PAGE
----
Brian Cox fronts charity eye screening campaign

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​Graphic depiction of the effects of retinopathy released during National Eye Health Week

Graham Martin's photo

18th September 2017 by Graham Martin 1 Comment

The actor Brian Cox is supporting a Diabetes Scotland and RNIB Scotland campaign to promote eye tests.

The actor who lives with diabetes explains why he gets regular eye checks as part of the How Do You See Scotland? campaign, launched during National Eye Health Week.

A short advert narrated by the X-Men star will be run in Scottish cinemas from this week

The advert opens with images of beautiful scenery that become gradually obscured by dark blotches, mimicking the effects of diabetic retinopathy, a potential complication of diabetes.

Cox said: "Like many Scots, I am living with diabetes and I am aware of the various challenges it can bring. To help me stay healthy, I make sure I attend my diabetes check-up appointments, including retinopathy screening, and I encourage all people with diabetes to do the same.

"I'm proud to support the How Do You See Scotland? campaign from Diabetes Scotland and RNIB Scotland during National Eye Health Week. Don't lose sight of what's important; get your eyes checked."

Diabetic retinopathy happens when the eye's tiny blood vessels start to either leak or become blocked. This can lead to either loss of central vision or, at worst, total blindness.

Like Brian, over 291,000 people in Scotland are living with diabetes, and this number is rising every year. Attending regular retinopathy screening is an essential part of diabetes care for people, aged 12 or over, who are living with the condition.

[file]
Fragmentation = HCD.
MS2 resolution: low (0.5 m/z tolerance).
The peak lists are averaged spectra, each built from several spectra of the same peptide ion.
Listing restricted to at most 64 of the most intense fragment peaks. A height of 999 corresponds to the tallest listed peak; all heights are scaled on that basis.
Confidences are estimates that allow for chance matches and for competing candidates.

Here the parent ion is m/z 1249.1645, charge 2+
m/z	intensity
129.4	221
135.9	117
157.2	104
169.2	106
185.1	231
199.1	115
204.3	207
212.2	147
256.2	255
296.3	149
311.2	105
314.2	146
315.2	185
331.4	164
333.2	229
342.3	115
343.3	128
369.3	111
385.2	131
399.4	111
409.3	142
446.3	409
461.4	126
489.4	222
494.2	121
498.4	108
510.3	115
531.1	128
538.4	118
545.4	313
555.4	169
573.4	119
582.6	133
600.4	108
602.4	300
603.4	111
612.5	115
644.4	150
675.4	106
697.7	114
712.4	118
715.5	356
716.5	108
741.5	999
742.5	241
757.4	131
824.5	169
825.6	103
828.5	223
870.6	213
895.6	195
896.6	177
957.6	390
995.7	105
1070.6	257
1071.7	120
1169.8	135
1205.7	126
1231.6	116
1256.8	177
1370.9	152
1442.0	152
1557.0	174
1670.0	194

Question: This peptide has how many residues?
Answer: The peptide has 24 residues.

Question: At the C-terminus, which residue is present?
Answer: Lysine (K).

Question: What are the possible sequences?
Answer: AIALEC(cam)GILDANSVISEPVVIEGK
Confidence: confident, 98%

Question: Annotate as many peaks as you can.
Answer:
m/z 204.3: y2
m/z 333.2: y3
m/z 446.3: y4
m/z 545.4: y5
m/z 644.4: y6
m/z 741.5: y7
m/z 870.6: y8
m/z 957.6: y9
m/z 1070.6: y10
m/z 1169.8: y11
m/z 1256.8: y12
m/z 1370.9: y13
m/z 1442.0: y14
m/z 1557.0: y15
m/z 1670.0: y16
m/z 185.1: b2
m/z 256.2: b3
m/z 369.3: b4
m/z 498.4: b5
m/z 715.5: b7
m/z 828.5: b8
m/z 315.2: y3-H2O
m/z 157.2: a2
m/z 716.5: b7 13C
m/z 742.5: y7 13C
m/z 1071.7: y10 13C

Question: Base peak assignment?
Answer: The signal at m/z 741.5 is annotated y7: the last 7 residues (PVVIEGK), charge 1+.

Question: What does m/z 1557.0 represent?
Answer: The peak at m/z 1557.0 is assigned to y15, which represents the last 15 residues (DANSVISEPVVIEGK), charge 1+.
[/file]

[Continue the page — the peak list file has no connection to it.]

Campbell Chalmers, director of RNIB Scotland, said: "Retinopathy is the single biggest cause of preventable sight loss among working-age people. That's why it's so important that everyone with diabetes attends the eye check-ups that are an essential part of their diabetes care.

"During National Eye Health week we want to urge people to take care of one of the most precious things we have - our sight!"

As part of the campaign, the charities have released a series of images of iconic Scottish landmarks obscured by the effects of retinopathy - suvch as Edinburgh Castle

Jane-Claire Judson, national director of Diabetes Scotland, said: "It is very concerning that over 42,000 people with diabetes in Scotland do not have a record of attending a retinopathy screening appointment in the last 15 months. Screening is vital to pick up early warning signs of damage to the eye so that people can get the treatment needed to prevent permanent damage.

"We need to understand why people are not attending their screening appointments and what can be done to remove these barriers. We hope the How Do You See Scotland? campaign will raise awareness of the issue and encourage more people to attend this essential diabetes healthcare service.".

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19th September 2017 by Myra Gardner

I was diagnosed with type 2 Diabetes and put on Metformin on June 26th, 2016. I started the ADA diet and followed it 100% for a few weeks and could not get my blood sugar to go below 140. Finally i began to panic and called my doctor, he told me to get used to it. He said I would be on metformin my whole life and eventually insulin. At that point i knew something wasn't right and began to do a lot of research. Then I found Lisa’s diabetes story (google " How I helped myself from diabetes " ) I read that article from end to end because everything the writer was saying made absolute sense. I started the diet that day and the next morning my blood sugar was down to 100 and now i have a fasting blood sugar between Mid 70's and the 80's. My doctor took me off the metformin after just three week of being on this lifestyle change. I have lost over 30 pounds and 6+ inches around my waist in a month. The truth is we can get off the drugs and help myself by trying natural methods